Should You Drop Out of School to Start a Company?

During SXSW Interactive 2014, 3 Day Startup hosted a panel to discuss a much debated topic among student entrepreneurs: “Should you drop out of school to start a company?” Some of the points discussed included, entrepreneurial timing, the university as a startup platform, and the culture of risk taking.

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The diverse panel of individuals included, Mike Gibson, VP for Grants at the Thiel Foundation, Connie Bourassa-Shaw, Director of the University of Washington’s Arthur W. Buerk Center for Entrepreneurship, and Andy O’Hara, Founder and CEO of Chiron Health. Cam Houser, CEO of 3 Day Startup, moderated the discussion.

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Why the University is the Ideal Startup Platform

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The entrepreneurial spirit at the university level is willing and eager: nearly 90 percent of young people believe that entrepreneurship education is important according to the Young Entrepreneur Council. And with the advent of the internet, free access to resources, and lowered barriers to entry, students can now start companies with minimal capital. At 3 Day Startup, we help students start companies through our experiential education entrepreneurship programs. Through our work with 5,000 students at 45 schools across the world, we’ve realized that the university is an ideal startup platform.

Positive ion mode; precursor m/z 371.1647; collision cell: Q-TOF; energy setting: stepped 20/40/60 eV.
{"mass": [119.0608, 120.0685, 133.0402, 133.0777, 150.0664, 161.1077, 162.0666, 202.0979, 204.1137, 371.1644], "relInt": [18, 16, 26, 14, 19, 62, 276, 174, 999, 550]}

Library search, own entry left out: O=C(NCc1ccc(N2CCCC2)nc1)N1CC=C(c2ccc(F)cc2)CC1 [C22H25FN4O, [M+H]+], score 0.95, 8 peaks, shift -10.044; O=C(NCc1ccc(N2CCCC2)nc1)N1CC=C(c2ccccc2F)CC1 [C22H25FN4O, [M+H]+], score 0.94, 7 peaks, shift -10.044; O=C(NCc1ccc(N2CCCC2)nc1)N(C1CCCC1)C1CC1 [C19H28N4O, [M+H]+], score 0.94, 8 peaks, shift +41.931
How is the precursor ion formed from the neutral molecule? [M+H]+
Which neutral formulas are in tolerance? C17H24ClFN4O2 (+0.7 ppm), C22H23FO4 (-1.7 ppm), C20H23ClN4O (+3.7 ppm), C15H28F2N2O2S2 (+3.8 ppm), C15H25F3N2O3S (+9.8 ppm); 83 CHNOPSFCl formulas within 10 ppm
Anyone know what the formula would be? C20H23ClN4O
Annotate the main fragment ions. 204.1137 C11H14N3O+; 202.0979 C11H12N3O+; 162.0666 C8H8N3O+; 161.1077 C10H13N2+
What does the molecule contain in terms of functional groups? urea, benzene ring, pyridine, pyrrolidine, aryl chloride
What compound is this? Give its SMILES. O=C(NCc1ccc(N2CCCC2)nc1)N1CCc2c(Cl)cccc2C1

Ambitious and smart people

College is by no means a prerequisite for starting a successful company, but there are a number of factors that allow it to give rise to startups. The first reason is that on average, institutions of higher education tend to attract both ambitious and smart people. When Forbes profiled young disruptors, innovators, and entrepreneurs in their annual list of 30 under 30, the 14 of the top 15 individuals highlighted in each category attended or graduated from college. In fact, many of the men and women profiled on this list attended an Ivy League institution. (The list touched on 15 industries that ranged from Education to Tech and profiled in depth one individual in each category.)

This raises an inevitable question: Why was the university experience a part of their entrepreneurial journey?

One simple explanation may be that ambitious and smart people strive to attend the very best educational institutions should circumstances allow, displaying the discipline and work ethic that’s critical to achieving such levels of future success when launching an early stage startup.

What Exactly Does an University EIR Do?

Last semester, we asked students, alumni, and faculty to recognize entrepreneurship professors at their universities. We received an overwhelming number of nominations that we vetted and compiled into a list of Top 25 Entrepreneurship Professors of 2013. In an effort to recognize other individuals instrumental in entrepreneurship education at the university level, we opened a ballot to recognize Entrepreneurs in Residence. Surprisingly, we did not receive as many nominations as we hoped for.

To understand why this was the case, we asked various students if they were familiar with the role of entrepreneur in residence at their respective universities. Some students had a firm grasp of what their EIR did and had direct relationships with them through related classes and programs. Many students were somewhat familiar with the concept of an EIR and others had no clue.

This begs the question: What exactly does an entrepreneur in residence at a university do?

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